eric & jemma

A marriage of two cultures

Walking. I am listening to a deeper way. Suddenly all my ancestors are behind me. “Be still” they say. “Watch and listen”. You are the result of the love of thousands. - LINDA HOGAN

When a Māori King (Ngāti Pikiao) marries his Indigenous Queen (Juru / Birri Gubba), and you can feel an earth-shaking presence as generations of ancestors rise up in celebration of two cultures, united in aroha (love)! Eric & Jemma share a love that knows no bounds. Their journey hasn't been an easy one (are any of ours?), but they are an honest example of how; when you choose to work through your hardships together, and continue to support each other together through all of lifes ups and downs, the highs and lows - you realise that all of your pitfalls are just setting a solid foundation from which you continue to build your relationship and grow with one another. When you come out the other side, you can truly look back at all you've experienced (both separately, and together) and see that magical thread of life, and how it has weaved it's way through every life experience to get you to exactly where you are at this present moment. And isn't that the most beautiful thing?

Jemma is a proud Juru (Birri Gubba) woman who also shares rich South Sea Islander ties to Santos and Tanna Islands. She shares of her heritage "The giant carpet snake is our aboriginal totem and protective spirit for Juru tribe of the Birri Gubba nation. They call it Gubulla Munda which holds sacred cultural and spiritual significance. That's the big snake out the back of Mullers lagoon in Bowen and one in plantation park in Ayr."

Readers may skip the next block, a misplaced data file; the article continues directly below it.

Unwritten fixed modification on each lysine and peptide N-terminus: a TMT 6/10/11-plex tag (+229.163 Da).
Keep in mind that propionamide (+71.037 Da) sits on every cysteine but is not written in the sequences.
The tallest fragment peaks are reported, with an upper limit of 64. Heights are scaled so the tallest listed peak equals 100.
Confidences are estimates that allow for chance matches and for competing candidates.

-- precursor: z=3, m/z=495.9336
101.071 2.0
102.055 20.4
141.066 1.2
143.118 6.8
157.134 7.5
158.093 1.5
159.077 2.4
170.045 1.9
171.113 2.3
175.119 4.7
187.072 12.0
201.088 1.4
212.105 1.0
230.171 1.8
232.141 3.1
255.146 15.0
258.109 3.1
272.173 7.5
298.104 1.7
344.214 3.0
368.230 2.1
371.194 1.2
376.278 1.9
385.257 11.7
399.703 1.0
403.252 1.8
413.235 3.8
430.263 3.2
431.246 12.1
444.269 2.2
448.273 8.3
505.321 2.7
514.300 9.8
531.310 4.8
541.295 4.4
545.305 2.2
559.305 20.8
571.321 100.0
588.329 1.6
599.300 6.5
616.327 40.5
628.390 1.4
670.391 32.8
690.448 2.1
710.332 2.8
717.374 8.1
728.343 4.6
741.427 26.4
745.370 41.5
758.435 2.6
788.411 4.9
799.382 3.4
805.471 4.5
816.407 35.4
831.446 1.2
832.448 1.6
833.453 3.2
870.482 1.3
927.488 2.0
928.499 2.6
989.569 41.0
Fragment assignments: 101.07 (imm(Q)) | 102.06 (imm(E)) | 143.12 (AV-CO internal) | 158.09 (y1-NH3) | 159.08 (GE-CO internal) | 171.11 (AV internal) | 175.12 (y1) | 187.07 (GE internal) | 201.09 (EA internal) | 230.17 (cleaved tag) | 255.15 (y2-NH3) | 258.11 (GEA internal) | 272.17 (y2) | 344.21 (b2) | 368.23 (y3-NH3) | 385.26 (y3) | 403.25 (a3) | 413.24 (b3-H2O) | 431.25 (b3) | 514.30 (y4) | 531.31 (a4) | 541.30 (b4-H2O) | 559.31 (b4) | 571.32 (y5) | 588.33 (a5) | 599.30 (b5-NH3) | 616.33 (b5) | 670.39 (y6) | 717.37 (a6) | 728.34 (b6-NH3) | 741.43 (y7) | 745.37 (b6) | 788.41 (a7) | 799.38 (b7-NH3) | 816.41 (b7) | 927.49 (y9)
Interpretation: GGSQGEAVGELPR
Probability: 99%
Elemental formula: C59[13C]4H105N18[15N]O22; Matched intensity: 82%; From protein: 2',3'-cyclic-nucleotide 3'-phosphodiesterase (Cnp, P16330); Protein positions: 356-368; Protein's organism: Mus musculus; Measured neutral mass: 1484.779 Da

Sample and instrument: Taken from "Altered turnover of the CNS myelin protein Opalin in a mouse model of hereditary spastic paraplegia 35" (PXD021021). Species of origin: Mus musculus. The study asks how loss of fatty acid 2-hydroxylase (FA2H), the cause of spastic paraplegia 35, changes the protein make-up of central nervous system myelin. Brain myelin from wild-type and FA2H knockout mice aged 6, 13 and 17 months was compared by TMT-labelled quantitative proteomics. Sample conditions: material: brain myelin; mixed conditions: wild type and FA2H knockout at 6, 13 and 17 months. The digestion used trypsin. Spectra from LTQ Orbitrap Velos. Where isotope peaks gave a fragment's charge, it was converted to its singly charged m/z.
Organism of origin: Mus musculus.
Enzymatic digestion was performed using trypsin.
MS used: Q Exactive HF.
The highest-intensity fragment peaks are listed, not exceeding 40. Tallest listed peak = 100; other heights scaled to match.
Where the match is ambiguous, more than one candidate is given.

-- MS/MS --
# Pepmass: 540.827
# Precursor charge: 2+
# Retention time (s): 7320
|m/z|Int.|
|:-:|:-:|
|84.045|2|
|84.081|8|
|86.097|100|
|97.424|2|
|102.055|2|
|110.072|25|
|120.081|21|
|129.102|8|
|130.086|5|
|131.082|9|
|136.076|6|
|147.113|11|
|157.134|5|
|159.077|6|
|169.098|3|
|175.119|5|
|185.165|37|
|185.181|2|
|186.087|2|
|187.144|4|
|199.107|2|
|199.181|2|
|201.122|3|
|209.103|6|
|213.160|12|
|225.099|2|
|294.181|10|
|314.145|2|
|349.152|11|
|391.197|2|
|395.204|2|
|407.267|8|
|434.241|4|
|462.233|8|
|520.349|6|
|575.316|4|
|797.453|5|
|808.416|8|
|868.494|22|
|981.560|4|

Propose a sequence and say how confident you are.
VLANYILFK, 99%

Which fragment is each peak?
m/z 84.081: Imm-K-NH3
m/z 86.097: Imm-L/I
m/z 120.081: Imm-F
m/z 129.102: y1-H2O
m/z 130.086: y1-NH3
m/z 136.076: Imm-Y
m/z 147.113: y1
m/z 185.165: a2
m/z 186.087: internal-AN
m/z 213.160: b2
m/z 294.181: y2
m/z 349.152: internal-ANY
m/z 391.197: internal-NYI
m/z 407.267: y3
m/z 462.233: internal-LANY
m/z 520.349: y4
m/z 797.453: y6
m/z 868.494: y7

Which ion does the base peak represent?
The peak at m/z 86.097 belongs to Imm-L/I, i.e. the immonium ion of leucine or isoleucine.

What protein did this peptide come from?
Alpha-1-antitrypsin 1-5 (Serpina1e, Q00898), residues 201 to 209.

Eric (my brother) is equally proud of his whakapapa (genealogy) which stems from Ngāpuhi (Bay of Islands, NZ) and Ngāti Pikiao (Te Arawa/Rotorua, NZ), and witnessing these two cultures come together was something that I will never forget - and I will always feel grateful for the strong, spiritual ties that run through our veins, and for the strong ancestral presence that could be felt on this day.

How beautiful are these traditional Māori kahu huruhuru (Māori cloak)? These cloaks hold stories of our whānau (family) and our whakapapa (genealogy). Korowai and kahu huruhuru is Māori most highly honoured taonga (sacred item/treasure) and the ultimate symbol of honour/prestige - which are worn with the highest form of respect.

Can’t you just feel that mana (presence/pride) beaming from these two as they wear their cloaks? You just get the sense of their ancestors standing right there with them.

souls alight



Your adventure’s just beginning. Let’s explore the unknown and experience its beauty, together.